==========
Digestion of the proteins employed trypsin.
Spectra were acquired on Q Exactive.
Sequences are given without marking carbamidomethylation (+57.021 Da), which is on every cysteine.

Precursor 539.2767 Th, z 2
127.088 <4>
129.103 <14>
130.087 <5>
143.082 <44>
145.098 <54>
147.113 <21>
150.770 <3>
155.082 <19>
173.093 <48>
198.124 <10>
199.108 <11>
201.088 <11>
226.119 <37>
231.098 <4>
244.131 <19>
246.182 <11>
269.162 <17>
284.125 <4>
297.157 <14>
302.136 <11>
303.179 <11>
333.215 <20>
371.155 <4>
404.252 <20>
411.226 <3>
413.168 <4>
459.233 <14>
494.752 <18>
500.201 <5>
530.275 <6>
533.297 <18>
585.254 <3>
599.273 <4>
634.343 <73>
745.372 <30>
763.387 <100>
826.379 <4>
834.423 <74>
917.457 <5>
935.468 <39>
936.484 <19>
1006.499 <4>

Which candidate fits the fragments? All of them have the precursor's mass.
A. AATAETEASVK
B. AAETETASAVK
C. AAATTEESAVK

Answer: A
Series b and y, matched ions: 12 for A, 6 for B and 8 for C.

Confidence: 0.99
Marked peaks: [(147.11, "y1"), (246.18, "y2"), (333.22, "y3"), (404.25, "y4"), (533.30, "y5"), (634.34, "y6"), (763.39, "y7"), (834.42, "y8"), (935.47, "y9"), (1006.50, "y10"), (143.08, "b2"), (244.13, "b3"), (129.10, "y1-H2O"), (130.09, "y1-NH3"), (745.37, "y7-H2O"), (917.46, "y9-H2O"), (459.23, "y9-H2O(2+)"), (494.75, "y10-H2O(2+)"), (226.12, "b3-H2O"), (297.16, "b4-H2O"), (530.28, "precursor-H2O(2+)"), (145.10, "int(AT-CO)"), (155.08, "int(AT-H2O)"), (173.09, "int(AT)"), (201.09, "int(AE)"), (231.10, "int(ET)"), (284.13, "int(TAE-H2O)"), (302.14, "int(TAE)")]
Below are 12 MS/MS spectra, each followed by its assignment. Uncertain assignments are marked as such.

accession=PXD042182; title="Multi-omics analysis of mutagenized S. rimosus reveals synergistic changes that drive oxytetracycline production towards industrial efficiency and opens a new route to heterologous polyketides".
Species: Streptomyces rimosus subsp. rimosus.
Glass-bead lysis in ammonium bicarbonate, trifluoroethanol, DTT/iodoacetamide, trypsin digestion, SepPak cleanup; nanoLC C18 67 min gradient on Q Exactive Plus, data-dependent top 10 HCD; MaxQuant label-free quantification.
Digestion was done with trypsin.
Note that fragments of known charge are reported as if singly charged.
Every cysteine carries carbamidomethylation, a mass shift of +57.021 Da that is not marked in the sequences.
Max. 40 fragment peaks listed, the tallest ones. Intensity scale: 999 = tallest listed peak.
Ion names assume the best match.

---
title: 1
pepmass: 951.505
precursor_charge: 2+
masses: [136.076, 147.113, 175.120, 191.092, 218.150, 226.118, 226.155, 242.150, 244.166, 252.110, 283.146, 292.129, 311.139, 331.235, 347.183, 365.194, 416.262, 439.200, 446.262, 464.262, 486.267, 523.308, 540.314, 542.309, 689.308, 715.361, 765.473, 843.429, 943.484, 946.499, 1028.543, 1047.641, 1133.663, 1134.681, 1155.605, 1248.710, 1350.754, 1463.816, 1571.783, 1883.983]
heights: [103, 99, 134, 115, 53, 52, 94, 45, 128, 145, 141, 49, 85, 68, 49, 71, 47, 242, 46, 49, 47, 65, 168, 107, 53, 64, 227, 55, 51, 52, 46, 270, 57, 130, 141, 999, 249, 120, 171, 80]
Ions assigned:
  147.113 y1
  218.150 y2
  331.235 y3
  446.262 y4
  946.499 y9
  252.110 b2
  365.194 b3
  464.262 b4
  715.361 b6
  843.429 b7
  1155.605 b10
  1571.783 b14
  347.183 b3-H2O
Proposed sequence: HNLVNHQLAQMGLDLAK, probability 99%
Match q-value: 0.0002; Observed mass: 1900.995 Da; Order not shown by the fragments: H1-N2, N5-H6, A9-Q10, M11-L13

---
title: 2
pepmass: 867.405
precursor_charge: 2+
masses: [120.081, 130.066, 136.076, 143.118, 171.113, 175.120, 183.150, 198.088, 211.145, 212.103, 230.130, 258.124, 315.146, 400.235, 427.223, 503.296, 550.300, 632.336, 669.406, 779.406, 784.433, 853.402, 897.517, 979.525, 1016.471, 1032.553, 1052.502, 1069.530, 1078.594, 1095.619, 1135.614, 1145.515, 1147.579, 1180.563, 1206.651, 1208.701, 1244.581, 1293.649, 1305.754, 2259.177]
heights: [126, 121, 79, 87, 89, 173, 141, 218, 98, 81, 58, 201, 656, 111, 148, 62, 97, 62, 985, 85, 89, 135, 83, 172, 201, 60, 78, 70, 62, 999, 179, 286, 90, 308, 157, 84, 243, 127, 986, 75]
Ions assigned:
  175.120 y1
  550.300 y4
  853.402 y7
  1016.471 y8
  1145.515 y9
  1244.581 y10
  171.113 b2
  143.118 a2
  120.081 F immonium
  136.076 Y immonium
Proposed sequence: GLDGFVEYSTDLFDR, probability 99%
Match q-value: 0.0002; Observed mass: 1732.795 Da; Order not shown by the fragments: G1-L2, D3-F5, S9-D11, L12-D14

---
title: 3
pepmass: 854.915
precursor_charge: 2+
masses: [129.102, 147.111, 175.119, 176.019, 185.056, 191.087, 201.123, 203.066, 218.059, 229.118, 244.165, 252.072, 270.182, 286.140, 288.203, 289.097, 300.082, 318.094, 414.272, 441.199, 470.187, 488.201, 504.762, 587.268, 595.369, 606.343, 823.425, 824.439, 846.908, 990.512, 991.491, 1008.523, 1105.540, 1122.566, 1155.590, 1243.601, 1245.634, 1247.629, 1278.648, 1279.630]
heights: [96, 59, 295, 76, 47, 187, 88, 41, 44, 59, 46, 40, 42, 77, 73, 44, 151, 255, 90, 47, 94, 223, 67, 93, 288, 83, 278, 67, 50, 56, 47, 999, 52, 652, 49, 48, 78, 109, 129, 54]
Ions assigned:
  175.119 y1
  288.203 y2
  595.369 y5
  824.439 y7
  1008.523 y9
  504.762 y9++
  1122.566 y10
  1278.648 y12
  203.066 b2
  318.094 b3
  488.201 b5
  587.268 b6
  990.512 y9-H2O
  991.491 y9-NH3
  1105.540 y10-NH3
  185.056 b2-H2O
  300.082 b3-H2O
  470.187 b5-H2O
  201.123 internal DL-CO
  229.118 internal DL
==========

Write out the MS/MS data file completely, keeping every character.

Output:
Digestion of the proteins employed trypsin.
Spectra were acquired on Q Exactive.
Sequences are given without marking carbamidomethylation (+57.021 Da), which is on every cysteine.

Precursor 539.2767 Th, z 2
127.088 <4>
129.103 <14>
130.087 <5>
143.082 <44>
145.098 <54>
147.113 <21>
150.770 <3>
155.082 <19>
173.093 <48>
198.124 <10>
199.108 <11>
201.088 <11>
226.119 <37>
231.098 <4>
244.131 <19>
246.182 <11>
269.162 <17>
284.125 <4>
297.157 <14>
302.136 <11>
303.179 <11>
333.215 <20>
371.155 <4>
404.252 <20>
411.226 <3>
413.168 <4>
459.233 <14>
494.752 <18>
500.201 <5>
530.275 <6>
533.297 <18>
585.254 <3>
599.273 <4>
634.343 <73>
745.372 <30>
763.387 <100>
826.379 <4>
834.423 <74>
917.457 <5>
935.468 <39>
936.484 <19>
1006.499 <4>

Which candidate fits the fragments? All of them have the precursor's mass.
A. AATAETEASVK
B. AAETETASAVK
C. AAATTEESAVK

Answer: A
Series b and y, matched ions: 12 for A, 6 for B and 8 for C.

Confidence: 0.99
Marked peaks: [(147.11, "y1"), (246.18, "y2"), (333.22, "y3"), (404.25, "y4"), (533.30, "y5"), (634.34, "y6"), (763.39, "y7"), (834.42, "y8"), (935.47, "y9"), (1006.50, "y10"), (143.08, "b2"), (244.13, "b3"), (129.10, "y1-H2O"), (130.09, "y1-NH3"), (745.37, "y7-H2O"), (917.46, "y9-H2O"), (459.23, "y9-H2O(2+)"), (494.75, "y10-H2O(2+)"), (226.12, "b3-H2O"), (297.16, "b4-H2O"), (530.28, "precursor-H2O(2+)"), (145.10, "int(AT-CO)"), (155.08, "int(AT-H2O)"), (173.09, "int(AT)"), (201.09, "int(AE)"), (231.10, "int(ET)"), (284.13, "int(TAE-H2O)"), (302.14, "int(TAE)")]
Below are 12 MS/MS spectra, each followed by its assignment. Uncertain assignments are marked as such.

accession=PXD042182; title="Multi-omics analysis of mutagenized S. rimosus reveals synergistic changes that drive oxytetracycline production towards industrial efficiency and opens a new route to heterologous polyketides".
Species: Streptomyces rimosus subsp. rimosus.
Glass-bead lysis in ammonium bicarbonate, trifluoroethanol, DTT/iodoacetamide, trypsin digestion, SepPak cleanup; nanoLC C18 67 min gradient on Q Exactive Plus, data-dependent top 10 HCD; MaxQuant label-free quantification.
Digestion was done with trypsin.
Note that fragments of known charge are reported as if singly charged.
Every cysteine carries carbamidomethylation, a mass shift of +57.021 Da that is not marked in the sequences.
Max. 40 fragment peaks listed, the tallest ones. Intensity scale: 999 = tallest listed peak.
Ion names assume the best match.

---
title: 1
pepmass: 951.505
precursor_charge: 2+
masses: [136.076, 147.113, 175.120, 191.092, 218.150, 226.118, 226.155, 242.150, 244.166, 252.110, 283.146, 292.129, 311.139, 331.235, 347.183, 365.194, 416.262, 439.200, 446.262, 464.262, 486.267, 523.308, 540.314, 542.309, 689.308, 715.361, 765.473, 843.429, 943.484, 946.499, 1028.543, 1047.641, 1133.663, 1134.681, 1155.605, 1248.710, 1350.754, 1463.816, 1571.783, 1883.983]
heights: [103, 99, 134, 115, 53, 52, 94, 45, 128, 145, 141, 49, 85, 68, 49, 71, 47, 242, 46, 49, 47, 65, 168, 107, 53, 64, 227, 55, 51, 52, 46, 270, 57, 130, 141, 999, 249, 120, 171, 80]
Ions assigned:
  147.113 y1
  218.150 y2
  331.235 y3
  446.262 y4
  946.499 y9
  252.110 b2
  365.194 b3
  464.262 b4
  715.361 b6
  843.429 b7
  1155.605 b10
  1571.783 b14
  347.183 b3-H2O
Proposed sequence: HNLVNHQLAQMGLDLAK, probability 99%
Match q-value: 0.0002; Observed mass: 1900.995 Da; Order not shown by the fragments: H1-N2, N5-H6, A9-Q10, M11-L13

---
title: 2
pepmass: 867.405
precursor_charge: 2+
masses: [120.081, 130.066, 136.076, 143.118, 171.113, 175.120, 183.150, 198.088, 211.145, 212.103, 230.130, 258.124, 315.146, 400.235, 427.223, 503.296, 550.300, 632.336, 669.406, 779.406, 784.433, 853.402, 897.517, 979.525, 1016.471, 1032.553, 1052.502, 1069.530, 1078.594, 1095.619, 1135.614, 1145.515, 1147.579, 1180.563, 1206.651, 1208.701, 1244.581, 1293.649, 1305.754, 2259.177]
heights: [126, 121, 79, 87, 89, 173, 141, 218, 98, 81, 58, 201, 656, 111, 148, 62, 97, 62, 985, 85, 89, 135, 83, 172, 201, 60, 78, 70, 62, 999, 179, 286, 90, 308, 157, 84, 243, 127, 986, 75]
Ions assigned:
  175.120 y1
  550.300 y4
  853.402 y7
  1016.471 y8
  1145.515 y9
  1244.581 y10
  171.113 b2
  143.118 a2
  120.081 F immonium
  136.076 Y immonium
Proposed sequence: GLDGFVEYSTDLFDR, probability 99%
Match q-value: 0.0002; Observed mass: 1732.795 Da; Order not shown by the fragments: G1-L2, D3-F5, S9-D11, L12-D14

---
title: 3
pepmass: 854.915
precursor_charge: 2+
masses: [129.102, 147.111, 175.119, 176.019, 185.056, 191.087, 201.123, 203.066, 218.059, 229.118, 244.165, 252.072, 270.182, 286.140, 288.203, 289.097, 300.082, 318.094, 414.272, 441.199, 470.187, 488.201, 504.762, 587.268, 595.369, 606.343, 823.425, 824.439, 846.908, 990.512, 991.491, 1008.523, 1105.540, 1122.566, 1155.590, 1243.601, 1245.634, 1247.629, 1278.648, 1279.630]
heights: [96, 59, 295, 76, 47, 187, 88, 41, 44, 59, 46, 40, 42, 77, 73, 44, 151, 255, 90, 47, 94, 223, 67, 93, 288, 83, 278, 67, 50, 56, 47, 999, 52, 652, 49, 48, 78, 109, 129, 54]
Ions assigned:
  175.119 y1
  288.203 y2
  595.369 y5
  824.439 y7
  1008.523 y9
  504.762 y9++
  1122.566 y10
  1278.648 y12
  203.066 b2
  318.094 b3
  488.201 b5
  587.268 b6
  990.512 y9-H2O
  991.491 y9-NH3
  1105.540 y10-NH3
  185.056 b2-H2O
  300.082 b3-H2O
  470.187 b5-H2O
  201.123 internal DL-CO
  229.118 internal DL